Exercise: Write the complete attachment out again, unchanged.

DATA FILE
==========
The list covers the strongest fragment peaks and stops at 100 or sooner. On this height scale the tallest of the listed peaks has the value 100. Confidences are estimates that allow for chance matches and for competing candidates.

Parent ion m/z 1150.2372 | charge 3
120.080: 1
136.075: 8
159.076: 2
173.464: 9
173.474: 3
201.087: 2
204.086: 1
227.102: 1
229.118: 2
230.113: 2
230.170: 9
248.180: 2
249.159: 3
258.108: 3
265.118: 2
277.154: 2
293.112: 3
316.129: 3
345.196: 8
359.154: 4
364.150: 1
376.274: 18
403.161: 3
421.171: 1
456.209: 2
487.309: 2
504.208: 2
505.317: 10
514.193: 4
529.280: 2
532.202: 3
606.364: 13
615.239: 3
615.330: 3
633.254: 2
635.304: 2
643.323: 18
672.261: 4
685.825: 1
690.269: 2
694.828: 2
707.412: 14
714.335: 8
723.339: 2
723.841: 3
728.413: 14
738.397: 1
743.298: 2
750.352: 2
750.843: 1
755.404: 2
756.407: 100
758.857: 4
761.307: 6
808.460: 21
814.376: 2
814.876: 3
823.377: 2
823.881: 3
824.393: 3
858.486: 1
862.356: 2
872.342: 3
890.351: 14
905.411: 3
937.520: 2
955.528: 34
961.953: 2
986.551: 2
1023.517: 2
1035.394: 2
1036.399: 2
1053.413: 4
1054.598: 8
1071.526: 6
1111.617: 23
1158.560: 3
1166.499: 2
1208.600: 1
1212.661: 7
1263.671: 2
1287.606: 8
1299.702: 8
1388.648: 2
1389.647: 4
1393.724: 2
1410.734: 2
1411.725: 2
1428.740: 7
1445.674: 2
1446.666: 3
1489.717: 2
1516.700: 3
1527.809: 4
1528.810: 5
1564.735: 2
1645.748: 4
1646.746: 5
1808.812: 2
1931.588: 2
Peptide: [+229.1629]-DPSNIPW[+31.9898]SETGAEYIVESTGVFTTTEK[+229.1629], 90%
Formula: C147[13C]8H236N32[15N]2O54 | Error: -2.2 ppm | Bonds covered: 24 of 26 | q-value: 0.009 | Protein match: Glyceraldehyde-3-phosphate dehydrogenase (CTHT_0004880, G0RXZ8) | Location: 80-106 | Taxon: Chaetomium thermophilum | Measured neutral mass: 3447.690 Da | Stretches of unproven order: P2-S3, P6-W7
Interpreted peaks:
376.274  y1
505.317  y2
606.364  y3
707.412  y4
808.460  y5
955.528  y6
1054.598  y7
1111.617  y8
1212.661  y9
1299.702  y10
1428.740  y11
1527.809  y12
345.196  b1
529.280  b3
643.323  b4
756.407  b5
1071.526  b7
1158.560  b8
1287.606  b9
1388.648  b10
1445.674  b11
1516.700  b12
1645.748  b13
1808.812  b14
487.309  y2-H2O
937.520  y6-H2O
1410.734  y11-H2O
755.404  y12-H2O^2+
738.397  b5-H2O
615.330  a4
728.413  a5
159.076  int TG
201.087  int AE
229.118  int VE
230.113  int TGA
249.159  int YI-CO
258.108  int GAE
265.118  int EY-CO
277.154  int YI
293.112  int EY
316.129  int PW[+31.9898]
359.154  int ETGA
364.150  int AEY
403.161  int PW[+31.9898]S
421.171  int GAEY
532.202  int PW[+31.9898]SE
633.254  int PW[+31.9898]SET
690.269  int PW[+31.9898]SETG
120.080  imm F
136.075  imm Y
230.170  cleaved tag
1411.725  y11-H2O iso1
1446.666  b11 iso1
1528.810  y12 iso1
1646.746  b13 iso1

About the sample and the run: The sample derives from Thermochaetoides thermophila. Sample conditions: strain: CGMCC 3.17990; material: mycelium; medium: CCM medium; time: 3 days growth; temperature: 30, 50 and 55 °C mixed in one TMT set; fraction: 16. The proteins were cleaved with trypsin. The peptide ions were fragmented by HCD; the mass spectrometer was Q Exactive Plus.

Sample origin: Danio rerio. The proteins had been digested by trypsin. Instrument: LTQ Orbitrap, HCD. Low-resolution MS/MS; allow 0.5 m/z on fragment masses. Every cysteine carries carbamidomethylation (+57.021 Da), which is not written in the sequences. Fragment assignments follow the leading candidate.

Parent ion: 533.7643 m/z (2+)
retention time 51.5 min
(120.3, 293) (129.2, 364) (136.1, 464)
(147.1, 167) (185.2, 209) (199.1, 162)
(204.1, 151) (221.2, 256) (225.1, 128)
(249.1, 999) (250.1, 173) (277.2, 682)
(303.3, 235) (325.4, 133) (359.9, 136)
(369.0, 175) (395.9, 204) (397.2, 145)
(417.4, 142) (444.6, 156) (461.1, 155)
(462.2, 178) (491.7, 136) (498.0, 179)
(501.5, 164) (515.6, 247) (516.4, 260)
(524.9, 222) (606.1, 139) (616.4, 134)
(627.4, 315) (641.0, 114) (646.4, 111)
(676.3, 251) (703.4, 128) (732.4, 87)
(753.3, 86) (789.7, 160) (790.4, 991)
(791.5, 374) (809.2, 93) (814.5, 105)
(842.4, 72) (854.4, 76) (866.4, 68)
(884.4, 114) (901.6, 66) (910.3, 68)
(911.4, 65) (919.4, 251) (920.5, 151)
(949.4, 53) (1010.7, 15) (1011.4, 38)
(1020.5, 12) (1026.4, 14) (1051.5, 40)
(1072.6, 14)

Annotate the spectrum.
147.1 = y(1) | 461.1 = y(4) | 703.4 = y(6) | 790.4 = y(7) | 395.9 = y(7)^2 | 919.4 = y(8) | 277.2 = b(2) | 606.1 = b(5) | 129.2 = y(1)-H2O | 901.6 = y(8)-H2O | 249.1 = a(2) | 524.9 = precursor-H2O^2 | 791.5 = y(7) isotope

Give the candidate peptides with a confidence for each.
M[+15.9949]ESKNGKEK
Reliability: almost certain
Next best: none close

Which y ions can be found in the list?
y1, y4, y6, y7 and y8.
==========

The list covers the strongest fragment peaks and stops at 100 or sooner. On this height scale the tallest of the listed peaks has the value 100. Confidences are estimates that allow for chance matches and for competing candidates.

Parent ion m/z 1150.2372 | charge 3
120.080: 1
136.075: 8
159.076: 2
173.464: 9
173.474: 3
201.087: 2
204.086: 1
227.102: 1
229.118: 2
230.113: 2
230.170: 9
248.180: 2
249.159: 3
258.108: 3
265.118: 2
277.154: 2
293.112: 3
316.129: 3
345.196: 8
359.154: 4
364.150: 1
376.274: 18
403.161: 3
421.171: 1
456.209: 2
487.309: 2
504.208: 2
505.317: 10
514.193: 4
529.280: 2
532.202: 3
606.364: 13
615.239: 3
615.330: 3
633.254: 2
635.304: 2
643.323: 18
672.261: 4
685.825: 1
690.269: 2
694.828: 2
707.412: 14
714.335: 8
723.339: 2
723.841: 3
728.413: 14
738.397: 1
743.298: 2
750.352: 2
750.843: 1
755.404: 2
756.407: 100
758.857: 4
761.307: 6
808.460: 21
814.376: 2
814.876: 3
823.377: 2
823.881: 3
824.393: 3
858.486: 1
862.356: 2
872.342: 3
890.351: 14
905.411: 3
937.520: 2
955.528: 34
961.953: 2
986.551: 2
1023.517: 2
1035.394: 2
1036.399: 2
1053.413: 4
1054.598: 8
1071.526: 6
1111.617: 23
1158.560: 3
1166.499: 2
1208.600: 1
1212.661: 7
1263.671: 2
1287.606: 8
1299.702: 8
1388.648: 2
1389.647: 4
1393.724: 2
1410.734: 2
1411.725: 2
1428.740: 7
1445.674: 2
1446.666: 3
1489.717: 2
1516.700: 3
1527.809: 4
1528.810: 5
1564.735: 2
1645.748: 4
1646.746: 5
1808.812: 2
1931.588: 2
Peptide: [+229.1629]-DPSNIPW[+31.9898]SETGAEYIVESTGVFTTTEK[+229.1629], 90%
Formula: C147[13C]8H236N32[15N]2O54 | Error: -2.2 ppm | Bonds covered: 24 of 26 | q-value: 0.009 | Protein match: Glyceraldehyde-3-phosphate dehydrogenase (CTHT_0004880, G0RXZ8) | Location: 80-106 | Taxon: Chaetomium thermophilum | Measured neutral mass: 3447.690 Da | Stretches of unproven order: P2-S3, P6-W7
Interpreted peaks:
376.274  y1
505.317  y2
606.364  y3
707.412  y4
808.460  y5
955.528  y6
1054.598  y7
1111.617  y8
1212.661  y9
1299.702  y10
1428.740  y11
1527.809  y12
345.196  b1
529.280  b3
643.323  b4
756.407  b5
1071.526  b7
1158.560  b8
1287.606  b9
1388.648  b10
1445.674  b11
1516.700  b12
1645.748  b13
1808.812  b14
487.309  y2-H2O
937.520  y6-H2O
1410.734  y11-H2O
755.404  y12-H2O^2+
738.397  b5-H2O
615.330  a4
728.413  a5
159.076  int TG
201.087  int AE
229.118  int VE
230.113  int TGA
249.159  int YI-CO
258.108  int GAE
265.118  int EY-CO
277.154  int YI
293.112  int EY
316.129  int PW[+31.9898]
359.154  int ETGA
364.150  int AEY
403.161  int PW[+31.9898]S
421.171  int GAEY
532.202  int PW[+31.9898]SE
633.254  int PW[+31.9898]SET
690.269  int PW[+31.9898]SETG
120.080  imm F
136.075  imm Y
230.170  cleaved tag
1411.725  y11-H2O iso1
1446.666  b11 iso1
1528.810  y12 iso1
1646.746  b13 iso1

About the sample and the run: The sample derives from Thermochaetoides thermophila. Sample conditions: strain: CGMCC 3.17990; material: mycelium; medium: CCM medium; time: 3 days growth; temperature: 30, 50 and 55 °C mixed in one TMT set; fraction: 16. The proteins were cleaved with trypsin. The peptide ions were fragmented by HCD; the mass spectrometer was Q Exactive Plus.

Sample origin: Danio rerio. The proteins had been digested by trypsin. Instrument: LTQ Orbitrap, HCD. Low-resolution MS/MS; allow 0.5 m/z on fragment masses. Every cysteine carries carbamidomethylation (+57.021 Da), which is not written in the sequences. Fragment assignments follow the leading candidate.

Parent ion: 533.7643 m/z (2+)
retention time 51.5 min
(120.3, 293) (129.2, 364) (136.1, 464)
(147.1, 167) (185.2, 209) (199.1, 162)
(204.1, 151) (221.2, 256) (225.1, 128)
(249.1, 999) (250.1, 173) (277.2, 682)
(303.3, 235) (325.4, 133) (359.9, 136)
(369.0, 175) (395.9, 204) (397.2, 145)
(417.4, 142) (444.6, 156) (461.1, 155)
(462.2, 178) (491.7, 136) (498.0, 179)
(501.5, 164) (515.6, 247) (516.4, 260)
(524.9, 222) (606.1, 139) (616.4, 134)
(627.4, 315) (641.0, 114) (646.4, 111)
(676.3, 251) (703.4, 128) (732.4, 87)
(753.3, 86) (789.7, 160) (790.4, 991)
(791.5, 374) (809.2, 93) (814.5, 105)
(842.4, 72) (854.4, 76) (866.4, 68)
(884.4, 114) (901.6, 66) (910.3, 68)
(911.4, 65) (919.4, 251) (920.5, 151)
(949.4, 53) (1010.7, 15) (1011.4, 38)
(1020.5, 12) (1026.4, 14) (1051.5, 40)
(1072.6, 14)

Annotate the spectrum.
147.1 = y(1) | 461.1 = y(4) | 703.4 = y(6) | 790.4 = y(7) | 395.9 = y(7)^2 | 919.4 = y(8) | 277.2 = b(2) | 606.1 = b(5) | 129.2 = y(1)-H2O | 901.6 = y(8)-H2O | 249.1 = a(2) | 524.9 = precursor-H2O^2 | 791.5 = y(7) isotope

Give the candidate peptides with a confidence for each.
M[+15.9949]ESKNGKEK
Reliability: almost certain
Next best: none close

Which y ions can be found in the list?
y1, y4, y6, y7 and y8.